Hello, history nerds! Today we are going to discuss Napoleon’s Italian campaign. As you probably know by now, Napoleon was a great general known for his tactical planning, his skilled leadership, and his incredible empire. Today we are going to discuss his first campaign.
Napoleon Bonaparte was born August 15th, 1769, on the Island of Corsica to Carlo and Letizia Bonaparte. His father initially opposed the French occupation of Corsica but later embraced it, which meant he landed a cushy job and could afford to send his two sons to an exclusive French school. After five years, Napoleon moved on to a military school. When his father died, it reduced the family’s income, but Napoleon nevertheless graduated in 1785 as a second lieutenant. When the French Revolution broke out, Napoleon was appointed commander of the artillery forces at Toulon. The siege was a success, and Napoleon was appointed brigadier general at age 24. After the failed royalist attempt to overthrow the Republic in Paris (which Napoleon defended, thanks to his “Whiff of Grapeshot”), Napoleon was given command of the French army of Italy.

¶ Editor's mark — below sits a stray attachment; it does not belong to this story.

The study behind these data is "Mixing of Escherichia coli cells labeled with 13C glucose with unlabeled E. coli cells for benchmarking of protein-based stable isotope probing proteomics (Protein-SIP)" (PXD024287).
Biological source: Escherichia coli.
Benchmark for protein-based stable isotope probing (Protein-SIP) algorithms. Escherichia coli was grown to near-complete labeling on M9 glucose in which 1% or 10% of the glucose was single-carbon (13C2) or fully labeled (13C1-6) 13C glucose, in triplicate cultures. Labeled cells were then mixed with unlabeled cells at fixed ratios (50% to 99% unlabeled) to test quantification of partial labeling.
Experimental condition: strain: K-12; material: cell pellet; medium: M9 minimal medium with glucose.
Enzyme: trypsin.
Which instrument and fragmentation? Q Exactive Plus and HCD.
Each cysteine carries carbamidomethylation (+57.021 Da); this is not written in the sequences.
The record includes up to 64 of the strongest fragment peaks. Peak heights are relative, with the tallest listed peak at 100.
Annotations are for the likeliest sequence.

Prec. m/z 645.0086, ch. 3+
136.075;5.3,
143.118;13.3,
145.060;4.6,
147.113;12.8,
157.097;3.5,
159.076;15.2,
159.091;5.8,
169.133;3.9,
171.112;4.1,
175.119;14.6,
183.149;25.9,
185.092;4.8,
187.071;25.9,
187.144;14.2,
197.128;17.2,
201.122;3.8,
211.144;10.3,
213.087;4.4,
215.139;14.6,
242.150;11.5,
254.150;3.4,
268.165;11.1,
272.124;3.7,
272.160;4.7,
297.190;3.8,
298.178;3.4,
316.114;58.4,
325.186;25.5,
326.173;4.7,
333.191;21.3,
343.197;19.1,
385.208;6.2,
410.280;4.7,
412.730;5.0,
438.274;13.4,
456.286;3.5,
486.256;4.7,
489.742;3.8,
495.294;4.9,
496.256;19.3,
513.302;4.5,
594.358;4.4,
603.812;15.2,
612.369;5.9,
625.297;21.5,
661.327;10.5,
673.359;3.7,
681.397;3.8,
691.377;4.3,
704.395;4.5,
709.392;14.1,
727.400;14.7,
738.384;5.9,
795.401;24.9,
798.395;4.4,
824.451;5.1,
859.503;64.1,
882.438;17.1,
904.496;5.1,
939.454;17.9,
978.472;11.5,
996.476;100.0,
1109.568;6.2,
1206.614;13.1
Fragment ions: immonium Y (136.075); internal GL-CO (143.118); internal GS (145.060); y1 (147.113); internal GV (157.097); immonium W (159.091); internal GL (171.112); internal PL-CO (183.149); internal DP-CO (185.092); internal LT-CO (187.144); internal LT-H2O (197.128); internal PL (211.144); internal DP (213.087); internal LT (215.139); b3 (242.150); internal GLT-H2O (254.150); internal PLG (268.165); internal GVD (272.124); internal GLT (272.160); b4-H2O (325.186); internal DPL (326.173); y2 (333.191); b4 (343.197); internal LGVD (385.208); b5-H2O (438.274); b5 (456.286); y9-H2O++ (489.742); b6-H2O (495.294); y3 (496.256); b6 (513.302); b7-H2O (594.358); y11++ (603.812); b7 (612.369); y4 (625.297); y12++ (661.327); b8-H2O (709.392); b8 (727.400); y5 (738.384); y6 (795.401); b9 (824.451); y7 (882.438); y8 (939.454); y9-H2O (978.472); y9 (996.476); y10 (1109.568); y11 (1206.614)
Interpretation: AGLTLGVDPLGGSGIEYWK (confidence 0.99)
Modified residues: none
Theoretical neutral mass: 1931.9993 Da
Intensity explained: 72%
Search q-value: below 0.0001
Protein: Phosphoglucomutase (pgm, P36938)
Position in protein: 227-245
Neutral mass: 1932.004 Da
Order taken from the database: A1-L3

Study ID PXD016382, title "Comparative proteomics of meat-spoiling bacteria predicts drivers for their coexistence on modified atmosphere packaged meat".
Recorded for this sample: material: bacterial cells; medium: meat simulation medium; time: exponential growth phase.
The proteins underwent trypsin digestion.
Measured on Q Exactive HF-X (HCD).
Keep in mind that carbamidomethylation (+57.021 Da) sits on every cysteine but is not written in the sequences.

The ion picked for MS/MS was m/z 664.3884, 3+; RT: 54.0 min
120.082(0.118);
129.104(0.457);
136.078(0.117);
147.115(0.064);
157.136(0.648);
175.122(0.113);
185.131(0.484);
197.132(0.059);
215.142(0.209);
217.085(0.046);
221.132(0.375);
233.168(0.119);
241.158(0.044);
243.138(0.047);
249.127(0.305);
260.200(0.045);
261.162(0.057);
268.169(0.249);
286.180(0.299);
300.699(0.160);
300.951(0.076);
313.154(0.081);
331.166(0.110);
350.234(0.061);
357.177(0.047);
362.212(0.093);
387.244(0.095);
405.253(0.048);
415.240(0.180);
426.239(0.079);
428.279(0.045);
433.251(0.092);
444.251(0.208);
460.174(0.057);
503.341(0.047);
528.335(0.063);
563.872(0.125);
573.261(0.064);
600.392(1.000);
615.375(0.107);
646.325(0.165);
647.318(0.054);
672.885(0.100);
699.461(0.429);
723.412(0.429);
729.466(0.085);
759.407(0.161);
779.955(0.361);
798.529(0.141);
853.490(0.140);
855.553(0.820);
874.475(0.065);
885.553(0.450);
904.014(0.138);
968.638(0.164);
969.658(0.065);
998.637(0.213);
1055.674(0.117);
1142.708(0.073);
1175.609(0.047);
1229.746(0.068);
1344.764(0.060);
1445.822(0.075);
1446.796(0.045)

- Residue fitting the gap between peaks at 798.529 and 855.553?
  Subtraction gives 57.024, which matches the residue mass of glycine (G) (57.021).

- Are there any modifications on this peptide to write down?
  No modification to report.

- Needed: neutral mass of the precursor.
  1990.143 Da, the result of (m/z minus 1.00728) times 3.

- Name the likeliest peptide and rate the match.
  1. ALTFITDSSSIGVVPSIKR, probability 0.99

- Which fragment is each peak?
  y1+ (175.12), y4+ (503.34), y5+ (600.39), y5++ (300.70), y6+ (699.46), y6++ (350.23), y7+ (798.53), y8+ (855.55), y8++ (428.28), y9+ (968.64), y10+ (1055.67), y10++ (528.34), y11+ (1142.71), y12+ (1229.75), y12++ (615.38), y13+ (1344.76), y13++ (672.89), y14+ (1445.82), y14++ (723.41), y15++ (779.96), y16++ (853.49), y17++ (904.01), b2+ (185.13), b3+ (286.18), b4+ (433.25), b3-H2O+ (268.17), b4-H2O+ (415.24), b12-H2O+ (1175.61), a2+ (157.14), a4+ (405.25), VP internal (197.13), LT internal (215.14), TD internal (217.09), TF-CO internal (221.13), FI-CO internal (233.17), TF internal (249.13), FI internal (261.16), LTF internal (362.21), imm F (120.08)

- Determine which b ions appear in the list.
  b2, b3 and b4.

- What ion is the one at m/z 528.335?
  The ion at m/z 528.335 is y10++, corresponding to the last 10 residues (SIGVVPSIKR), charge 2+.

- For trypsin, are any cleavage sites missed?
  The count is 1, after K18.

The French government (The Directory) was anxious to lose the ambitious young officer and saw the Army of Italy as a perfect way to distract Napoleon. On Paper, the Army of Italy numbered 63,000 men, but it actually had 35,000 starving, barefoot men, unpaid and lacking 1,000 muskets, while facing 30,000 Piedmontese (Piedmont was a monarchy in northwest Italy) and 25,000 Austrian troops. Rather than retreat to France, Napoleon instead went on the offensive. His plan was to break into the rich Lombard plain, where he could feed his men, providing partial pay and telling them that they he would lead them to “honor, glory, and riches.” On April 10th Napoleon opened an offensive against the Piedmontese. The Piedmontese troops were spread out to block Napoleon’s advance into Italy. This strategy was good but flawed at the same time. Although they were blocking Napoleon’s advance, the Piedmontese could not reinforce their troops. Napoleon quickly took the advantage, and, using superior numbers, he divided the Austrians from the Piedmontese and drove the Austrians back